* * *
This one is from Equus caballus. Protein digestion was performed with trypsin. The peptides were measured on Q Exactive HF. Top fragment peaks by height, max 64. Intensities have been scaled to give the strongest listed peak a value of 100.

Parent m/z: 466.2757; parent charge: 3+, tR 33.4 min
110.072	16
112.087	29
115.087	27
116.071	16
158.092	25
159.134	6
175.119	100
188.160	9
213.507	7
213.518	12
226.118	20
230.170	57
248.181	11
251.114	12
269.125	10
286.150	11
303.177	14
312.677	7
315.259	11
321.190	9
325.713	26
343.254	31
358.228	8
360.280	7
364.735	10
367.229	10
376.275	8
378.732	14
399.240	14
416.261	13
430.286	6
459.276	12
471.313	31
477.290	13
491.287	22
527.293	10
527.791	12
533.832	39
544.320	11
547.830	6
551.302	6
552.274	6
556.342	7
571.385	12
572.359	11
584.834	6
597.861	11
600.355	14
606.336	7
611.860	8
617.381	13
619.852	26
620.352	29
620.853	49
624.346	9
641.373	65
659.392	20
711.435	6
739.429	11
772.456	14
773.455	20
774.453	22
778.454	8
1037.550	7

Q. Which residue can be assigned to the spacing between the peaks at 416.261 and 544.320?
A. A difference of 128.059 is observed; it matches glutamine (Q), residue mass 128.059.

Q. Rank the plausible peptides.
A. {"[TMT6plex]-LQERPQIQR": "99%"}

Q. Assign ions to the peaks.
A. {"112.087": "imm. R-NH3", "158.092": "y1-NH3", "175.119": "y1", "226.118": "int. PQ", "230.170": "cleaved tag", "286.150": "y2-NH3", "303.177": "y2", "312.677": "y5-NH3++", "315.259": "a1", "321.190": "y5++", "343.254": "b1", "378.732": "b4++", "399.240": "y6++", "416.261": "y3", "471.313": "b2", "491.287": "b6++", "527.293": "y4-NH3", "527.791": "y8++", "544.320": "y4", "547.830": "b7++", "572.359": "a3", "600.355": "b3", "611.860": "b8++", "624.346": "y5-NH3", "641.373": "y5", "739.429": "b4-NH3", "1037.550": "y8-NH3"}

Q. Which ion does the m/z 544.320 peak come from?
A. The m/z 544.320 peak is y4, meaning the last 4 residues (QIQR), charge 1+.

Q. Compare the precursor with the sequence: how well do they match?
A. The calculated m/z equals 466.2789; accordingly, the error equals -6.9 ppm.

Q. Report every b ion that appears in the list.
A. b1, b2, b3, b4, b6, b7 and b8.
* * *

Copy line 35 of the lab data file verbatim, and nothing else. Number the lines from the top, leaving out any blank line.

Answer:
471.313	31